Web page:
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BMG Sues Hilton Hotels Over ‘Infringing’ YouTube & Facebook Promo Videos

BMG Sues Hilton Hotels Over ‘Infringing’ YouTube & Facebook Promo Videos

BMG Production Music, Inc. describes itself as a “production music house” engaged in the creation, marketing and delivery of custom music for use in media, including online adverts and promotional material.

Its US catalog currently lists close to 247,000 tracks “spanning all musical genres” for customers to license for use in their own audio/visual productions. A lawsuit filed in the United States yesterday claims that at least one major company isn’t playing by the rules.

The complaint, filed in a New York federal court, targets Hilton Worldwide Holdings (Hilton), the company behind the globally-famous hotel chain. BMG says that Hilton exploited several of BMG’s musical works without obtaining appropriate licensing and continued to infringe BMG’s copyrights even after being warned by the music company.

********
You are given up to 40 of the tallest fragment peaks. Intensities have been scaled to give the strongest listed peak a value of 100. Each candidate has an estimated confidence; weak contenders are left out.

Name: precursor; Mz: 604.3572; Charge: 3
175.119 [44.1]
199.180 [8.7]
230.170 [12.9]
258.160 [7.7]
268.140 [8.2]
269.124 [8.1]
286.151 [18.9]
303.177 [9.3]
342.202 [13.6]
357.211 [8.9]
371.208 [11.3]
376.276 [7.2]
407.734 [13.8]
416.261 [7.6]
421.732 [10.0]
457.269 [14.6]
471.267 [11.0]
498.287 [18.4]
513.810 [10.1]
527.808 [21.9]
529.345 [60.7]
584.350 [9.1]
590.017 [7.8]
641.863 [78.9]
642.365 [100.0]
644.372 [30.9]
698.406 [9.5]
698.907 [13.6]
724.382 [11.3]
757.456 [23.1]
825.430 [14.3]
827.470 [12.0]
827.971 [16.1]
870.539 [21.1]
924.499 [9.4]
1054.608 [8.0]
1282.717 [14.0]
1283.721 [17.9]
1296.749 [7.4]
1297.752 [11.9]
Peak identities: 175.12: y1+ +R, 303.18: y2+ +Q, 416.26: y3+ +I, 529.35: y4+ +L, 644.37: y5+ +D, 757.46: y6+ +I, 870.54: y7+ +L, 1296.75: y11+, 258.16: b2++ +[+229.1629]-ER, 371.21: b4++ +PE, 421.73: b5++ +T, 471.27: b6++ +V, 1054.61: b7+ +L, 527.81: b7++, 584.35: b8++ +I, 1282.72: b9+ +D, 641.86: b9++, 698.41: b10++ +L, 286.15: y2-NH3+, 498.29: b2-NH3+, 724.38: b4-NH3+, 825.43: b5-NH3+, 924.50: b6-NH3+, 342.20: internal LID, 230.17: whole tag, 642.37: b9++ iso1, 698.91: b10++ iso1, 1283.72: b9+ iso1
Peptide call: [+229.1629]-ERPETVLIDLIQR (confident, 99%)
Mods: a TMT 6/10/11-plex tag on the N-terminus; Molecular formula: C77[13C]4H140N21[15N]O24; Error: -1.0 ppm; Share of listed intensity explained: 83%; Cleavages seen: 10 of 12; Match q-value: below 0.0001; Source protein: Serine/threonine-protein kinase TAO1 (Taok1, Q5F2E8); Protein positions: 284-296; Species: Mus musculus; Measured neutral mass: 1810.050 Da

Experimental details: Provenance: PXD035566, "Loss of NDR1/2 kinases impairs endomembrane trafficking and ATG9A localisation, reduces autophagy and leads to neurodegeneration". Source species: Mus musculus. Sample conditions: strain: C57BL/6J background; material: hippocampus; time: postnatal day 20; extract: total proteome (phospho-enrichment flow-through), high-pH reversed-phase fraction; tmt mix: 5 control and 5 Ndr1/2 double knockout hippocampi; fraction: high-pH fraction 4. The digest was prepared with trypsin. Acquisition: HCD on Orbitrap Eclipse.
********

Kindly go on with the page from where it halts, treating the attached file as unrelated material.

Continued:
At issue are several of the company’s promotional videos posted to Hilton’s YouTube channels and Facebook pages, which allegedly used BMG’s copyrighted works as background music.

The music outfit claims that the track “Start Moving” was exploited in nine videos posted to YouTube and six posted to Facebook. The track “I’m On It” allegedly featured in one YouTube video. The track “Collar Popper Holiday Mix” is said to have appeared in seven videos on YouTube, with “Cookie Duster” appearing in one video on the same site. In total, more than 20 allegedly-infringing videos were posted to various URLs.

The content and allegedly-infringing video URLs

An aggravating factor, BMG says, is that Hilton failed to act despite being warned of the infringements. BMG agent TuneSat, LLC contacted Hilton to warn that its music was being used and asked the company to prove it had appropriate licensing or to resolve the matter.

According to the complaint, that bore no fruit. The videos remained online and the copyright infringement continued.

“Despite being notified that they were using BMG’s Copyrighted Music and/or Unregistered Music without authorization or license, and despite months of exchanges of correspondence with TuneSat, the Defendants ultimately began willfully and intentionally ignoring TuneSat’s correspondence and continued to use the Copyrighted Music and Unregistered Music without authorization or license from BMG,” the complaint reads.